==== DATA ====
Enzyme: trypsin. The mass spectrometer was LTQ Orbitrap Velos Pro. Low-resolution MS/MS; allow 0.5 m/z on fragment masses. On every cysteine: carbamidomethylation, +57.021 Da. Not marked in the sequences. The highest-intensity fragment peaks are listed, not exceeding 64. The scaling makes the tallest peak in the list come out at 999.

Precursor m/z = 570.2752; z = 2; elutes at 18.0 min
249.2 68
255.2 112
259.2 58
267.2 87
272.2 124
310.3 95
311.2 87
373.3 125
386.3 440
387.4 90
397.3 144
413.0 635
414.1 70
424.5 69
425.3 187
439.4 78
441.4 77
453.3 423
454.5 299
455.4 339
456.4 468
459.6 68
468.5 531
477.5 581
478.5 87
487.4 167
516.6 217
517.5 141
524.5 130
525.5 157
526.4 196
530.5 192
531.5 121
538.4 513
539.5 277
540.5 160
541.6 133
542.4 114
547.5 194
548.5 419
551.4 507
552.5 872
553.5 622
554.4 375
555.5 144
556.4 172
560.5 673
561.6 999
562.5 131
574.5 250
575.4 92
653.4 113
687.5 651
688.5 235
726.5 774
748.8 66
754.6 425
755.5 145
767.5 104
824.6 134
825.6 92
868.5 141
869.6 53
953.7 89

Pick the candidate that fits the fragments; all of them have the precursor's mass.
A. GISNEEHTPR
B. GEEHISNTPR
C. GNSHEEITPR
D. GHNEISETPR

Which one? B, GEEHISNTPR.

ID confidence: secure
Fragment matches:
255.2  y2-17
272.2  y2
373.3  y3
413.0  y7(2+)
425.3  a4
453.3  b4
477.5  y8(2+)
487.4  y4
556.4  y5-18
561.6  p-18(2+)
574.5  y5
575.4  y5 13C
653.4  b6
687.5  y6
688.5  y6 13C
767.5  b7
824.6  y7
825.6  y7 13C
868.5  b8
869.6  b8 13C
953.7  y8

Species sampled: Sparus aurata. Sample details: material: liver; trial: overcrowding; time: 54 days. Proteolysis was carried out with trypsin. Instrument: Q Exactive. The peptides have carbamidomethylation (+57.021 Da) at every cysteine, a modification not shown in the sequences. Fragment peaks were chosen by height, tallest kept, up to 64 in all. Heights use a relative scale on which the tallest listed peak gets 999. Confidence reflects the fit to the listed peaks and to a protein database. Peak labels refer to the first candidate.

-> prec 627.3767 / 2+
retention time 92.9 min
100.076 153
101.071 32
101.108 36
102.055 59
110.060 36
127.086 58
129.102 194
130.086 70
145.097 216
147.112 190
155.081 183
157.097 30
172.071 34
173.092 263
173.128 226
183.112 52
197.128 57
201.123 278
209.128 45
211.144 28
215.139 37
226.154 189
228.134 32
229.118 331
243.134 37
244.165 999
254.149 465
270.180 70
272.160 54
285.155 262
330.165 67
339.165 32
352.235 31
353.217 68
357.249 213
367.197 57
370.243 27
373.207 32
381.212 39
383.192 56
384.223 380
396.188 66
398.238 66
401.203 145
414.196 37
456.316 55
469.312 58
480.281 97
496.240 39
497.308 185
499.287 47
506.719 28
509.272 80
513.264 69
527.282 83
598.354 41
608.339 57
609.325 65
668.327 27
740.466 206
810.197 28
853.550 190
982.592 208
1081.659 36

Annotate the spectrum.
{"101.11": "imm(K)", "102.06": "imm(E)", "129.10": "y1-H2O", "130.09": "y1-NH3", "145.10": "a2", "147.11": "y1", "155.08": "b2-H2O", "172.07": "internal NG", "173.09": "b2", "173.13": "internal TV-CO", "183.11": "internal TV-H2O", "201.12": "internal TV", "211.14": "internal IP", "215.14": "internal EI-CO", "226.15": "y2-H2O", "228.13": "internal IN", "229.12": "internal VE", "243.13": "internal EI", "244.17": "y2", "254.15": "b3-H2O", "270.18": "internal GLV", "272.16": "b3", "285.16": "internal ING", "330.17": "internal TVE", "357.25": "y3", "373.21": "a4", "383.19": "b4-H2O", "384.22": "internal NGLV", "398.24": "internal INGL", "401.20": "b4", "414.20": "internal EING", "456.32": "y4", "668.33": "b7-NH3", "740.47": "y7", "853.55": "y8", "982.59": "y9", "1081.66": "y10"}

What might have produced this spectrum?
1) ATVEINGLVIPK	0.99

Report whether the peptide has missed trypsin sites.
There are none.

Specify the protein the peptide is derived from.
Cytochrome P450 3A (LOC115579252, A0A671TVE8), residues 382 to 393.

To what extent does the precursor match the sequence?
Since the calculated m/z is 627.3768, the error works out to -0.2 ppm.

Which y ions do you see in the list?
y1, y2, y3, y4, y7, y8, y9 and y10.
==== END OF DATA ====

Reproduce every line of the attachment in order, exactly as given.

Enzyme: trypsin. The mass spectrometer was LTQ Orbitrap Velos Pro. Low-resolution MS/MS; allow 0.5 m/z on fragment masses. On every cysteine: carbamidomethylation, +57.021 Da. Not marked in the sequences. The highest-intensity fragment peaks are listed, not exceeding 64. The scaling makes the tallest peak in the list come out at 999.

Precursor m/z = 570.2752; z = 2; elutes at 18.0 min
249.2 68
255.2 112
259.2 58
267.2 87
272.2 124
310.3 95
311.2 87
373.3 125
386.3 440
387.4 90
397.3 144
413.0 635
414.1 70
424.5 69
425.3 187
439.4 78
441.4 77
453.3 423
454.5 299
455.4 339
456.4 468
459.6 68
468.5 531
477.5 581
478.5 87
487.4 167
516.6 217
517.5 141
524.5 130
525.5 157
526.4 196
530.5 192
531.5 121
538.4 513
539.5 277
540.5 160
541.6 133
542.4 114
547.5 194
548.5 419
551.4 507
552.5 872
553.5 622
554.4 375
555.5 144
556.4 172
560.5 673
561.6 999
562.5 131
574.5 250
575.4 92
653.4 113
687.5 651
688.5 235
726.5 774
748.8 66
754.6 425
755.5 145
767.5 104
824.6 134
825.6 92
868.5 141
869.6 53
953.7 89

Pick the candidate that fits the fragments; all of them have the precursor's mass.
A. GISNEEHTPR
B. GEEHISNTPR
C. GNSHEEITPR
D. GHNEISETPR

Which one? B, GEEHISNTPR.

ID confidence: secure
Fragment matches:
255.2  y2-17
272.2  y2
373.3  y3
413.0  y7(2+)
425.3  a4
453.3  b4
477.5  y8(2+)
487.4  y4
556.4  y5-18
561.6  p-18(2+)
574.5  y5
575.4  y5 13C
653.4  b6
687.5  y6
688.5  y6 13C
767.5  b7
824.6  y7
825.6  y7 13C
868.5  b8
869.6  b8 13C
953.7  y8

Species sampled: Sparus aurata. Sample details: material: liver; trial: overcrowding; time: 54 days. Proteolysis was carried out with trypsin. Instrument: Q Exactive. The peptides have carbamidomethylation (+57.021 Da) at every cysteine, a modification not shown in the sequences. Fragment peaks were chosen by height, tallest kept, up to 64 in all. Heights use a relative scale on which the tallest listed peak gets 999. Confidence reflects the fit to the listed peaks and to a protein database. Peak labels refer to the first candidate.

-> prec 627.3767 / 2+
retention time 92.9 min
100.076 153
101.071 32
101.108 36
102.055 59
110.060 36
127.086 58
129.102 194
130.086 70
145.097 216
147.112 190
155.081 183
157.097 30
172.071 34
173.092 263
173.128 226
183.112 52
197.128 57
201.123 278
209.128 45
211.144 28
215.139 37
226.154 189
228.134 32
229.118 331
243.134 37
244.165 999
254.149 465
270.180 70
272.160 54
285.155 262
330.165 67
339.165 32
352.235 31
353.217 68
357.249 213
367.197 57
370.243 27
373.207 32
381.212 39
383.192 56
384.223 380
396.188 66
398.238 66
401.203 145
414.196 37
456.316 55
469.312 58
480.281 97
496.240 39
497.308 185
499.287 47
506.719 28
509.272 80
513.264 69
527.282 83
598.354 41
608.339 57
609.325 65
668.327 27
740.466 206
810.197 28
853.550 190
982.592 208
1081.659 36

Annotate the spectrum.
{"101.11": "imm(K)", "102.06": "imm(E)", "129.10": "y1-H2O", "130.09": "y1-NH3", "145.10": "a2", "147.11": "y1", "155.08": "b2-H2O", "172.07": "internal NG", "173.09": "b2", "173.13": "internal TV-CO", "183.11": "internal TV-H2O", "201.12": "internal TV", "211.14": "internal IP", "215.14": "internal EI-CO", "226.15": "y2-H2O", "228.13": "internal IN", "229.12": "internal VE", "243.13": "internal EI", "244.17": "y2", "254.15": "b3-H2O", "270.18": "internal GLV", "272.16": "b3", "285.16": "internal ING", "330.17": "internal TVE", "357.25": "y3", "373.21": "a4", "383.19": "b4-H2O", "384.22": "internal NGLV", "398.24": "internal INGL", "401.20": "b4", "414.20": "internal EING", "456.32": "y4", "668.33": "b7-NH3", "740.47": "y7", "853.55": "y8", "982.59": "y9", "1081.66": "y10"}

What might have produced this spectrum?
1) ATVEINGLVIPK	0.99

Report whether the peptide has missed trypsin sites.
There are none.

Specify the protein the peptide is derived from.
Cytochrome P450 3A (LOC115579252, A0A671TVE8), residues 382 to 393.

To what extent does the precursor match the sequence?
Since the calculated m/z is 627.3768, the error works out to -0.2 ppm.

Which y ions do you see in the list?
y1, y2, y3, y4, y7, y8, y9 and y10.